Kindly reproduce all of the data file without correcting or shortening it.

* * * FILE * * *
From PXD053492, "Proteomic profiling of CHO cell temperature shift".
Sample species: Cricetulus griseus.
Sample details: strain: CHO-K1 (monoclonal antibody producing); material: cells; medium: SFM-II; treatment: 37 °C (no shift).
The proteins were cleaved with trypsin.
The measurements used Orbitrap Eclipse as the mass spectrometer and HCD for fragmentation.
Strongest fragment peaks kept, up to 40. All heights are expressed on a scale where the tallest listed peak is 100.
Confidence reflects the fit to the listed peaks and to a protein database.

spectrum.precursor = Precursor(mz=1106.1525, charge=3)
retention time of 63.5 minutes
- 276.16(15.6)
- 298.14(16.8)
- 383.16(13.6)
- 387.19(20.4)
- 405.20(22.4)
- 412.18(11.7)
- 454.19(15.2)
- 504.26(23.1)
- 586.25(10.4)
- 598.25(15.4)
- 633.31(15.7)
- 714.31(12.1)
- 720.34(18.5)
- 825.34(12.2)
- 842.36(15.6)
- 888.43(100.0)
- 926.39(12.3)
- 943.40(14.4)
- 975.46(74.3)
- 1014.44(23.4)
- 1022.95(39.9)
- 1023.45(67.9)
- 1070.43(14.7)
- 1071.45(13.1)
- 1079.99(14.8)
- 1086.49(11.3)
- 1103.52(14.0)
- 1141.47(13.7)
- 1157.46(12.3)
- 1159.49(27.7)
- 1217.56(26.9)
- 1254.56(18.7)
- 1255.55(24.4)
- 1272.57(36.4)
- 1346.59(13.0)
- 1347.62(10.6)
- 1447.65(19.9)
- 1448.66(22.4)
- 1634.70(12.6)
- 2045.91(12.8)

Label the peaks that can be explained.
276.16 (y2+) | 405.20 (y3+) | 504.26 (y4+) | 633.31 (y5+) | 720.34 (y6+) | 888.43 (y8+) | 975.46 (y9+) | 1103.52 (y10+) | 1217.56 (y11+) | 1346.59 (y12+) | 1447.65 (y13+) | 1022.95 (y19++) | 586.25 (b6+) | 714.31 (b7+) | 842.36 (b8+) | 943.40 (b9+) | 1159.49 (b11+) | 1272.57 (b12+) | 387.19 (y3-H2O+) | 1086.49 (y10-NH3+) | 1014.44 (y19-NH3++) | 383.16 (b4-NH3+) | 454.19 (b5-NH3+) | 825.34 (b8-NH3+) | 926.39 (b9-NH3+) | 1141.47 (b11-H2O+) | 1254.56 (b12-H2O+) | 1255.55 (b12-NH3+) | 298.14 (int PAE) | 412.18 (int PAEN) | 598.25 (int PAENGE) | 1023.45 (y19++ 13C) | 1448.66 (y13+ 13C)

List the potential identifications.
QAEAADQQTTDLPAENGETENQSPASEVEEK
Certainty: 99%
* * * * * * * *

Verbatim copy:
From PXD053492, "Proteomic profiling of CHO cell temperature shift".
Sample species: Cricetulus griseus.
Sample details: strain: CHO-K1 (monoclonal antibody producing); material: cells; medium: SFM-II; treatment: 37 °C (no shift).
The proteins were cleaved with trypsin.
The measurements used Orbitrap Eclipse as the mass spectrometer and HCD for fragmentation.
Strongest fragment peaks kept, up to 40. All heights are expressed on a scale where the tallest listed peak is 100.
Confidence reflects the fit to the listed peaks and to a protein database.

spectrum.precursor = Precursor(mz=1106.1525, charge=3)
retention time of 63.5 minutes
- 276.16(15.6)
- 298.14(16.8)
- 383.16(13.6)
- 387.19(20.4)
- 405.20(22.4)
- 412.18(11.7)
- 454.19(15.2)
- 504.26(23.1)
- 586.25(10.4)
- 598.25(15.4)
- 633.31(15.7)
- 714.31(12.1)
- 720.34(18.5)
- 825.34(12.2)
- 842.36(15.6)
- 888.43(100.0)
- 926.39(12.3)
- 943.40(14.4)
- 975.46(74.3)
- 1014.44(23.4)
- 1022.95(39.9)
- 1023.45(67.9)
- 1070.43(14.7)
- 1071.45(13.1)
- 1079.99(14.8)
- 1086.49(11.3)
- 1103.52(14.0)
- 1141.47(13.7)
- 1157.46(12.3)
- 1159.49(27.7)
- 1217.56(26.9)
- 1254.56(18.7)
- 1255.55(24.4)
- 1272.57(36.4)
- 1346.59(13.0)
- 1347.62(10.6)
- 1447.65(19.9)
- 1448.66(22.4)
- 1634.70(12.6)
- 2045.91(12.8)

Label the peaks that can be explained.
276.16 (y2+) | 405.20 (y3+) | 504.26 (y4+) | 633.31 (y5+) | 720.34 (y6+) | 888.43 (y8+) | 975.46 (y9+) | 1103.52 (y10+) | 1217.56 (y11+) | 1346.59 (y12+) | 1447.65 (y13+) | 1022.95 (y19++) | 586.25 (b6+) | 714.31 (b7+) | 842.36 (b8+) | 943.40 (b9+) | 1159.49 (b11+) | 1272.57 (b12+) | 387.19 (y3-H2O+) | 1086.49 (y10-NH3+) | 1014.44 (y19-NH3++) | 383.16 (b4-NH3+) | 454.19 (b5-NH3+) | 825.34 (b8-NH3+) | 926.39 (b9-NH3+) | 1141.47 (b11-H2O+) | 1254.56 (b12-H2O+) | 1255.55 (b12-NH3+) | 298.14 (int PAE) | 412.18 (int PAEN) | 598.25 (int PAENGE) | 1023.45 (y19++ 13C) | 1448.66 (y13+ 13C)

List the potential identifications.
QAEAADQQTTDLPAENGETENQSPASEVEEK
Certainty: 99%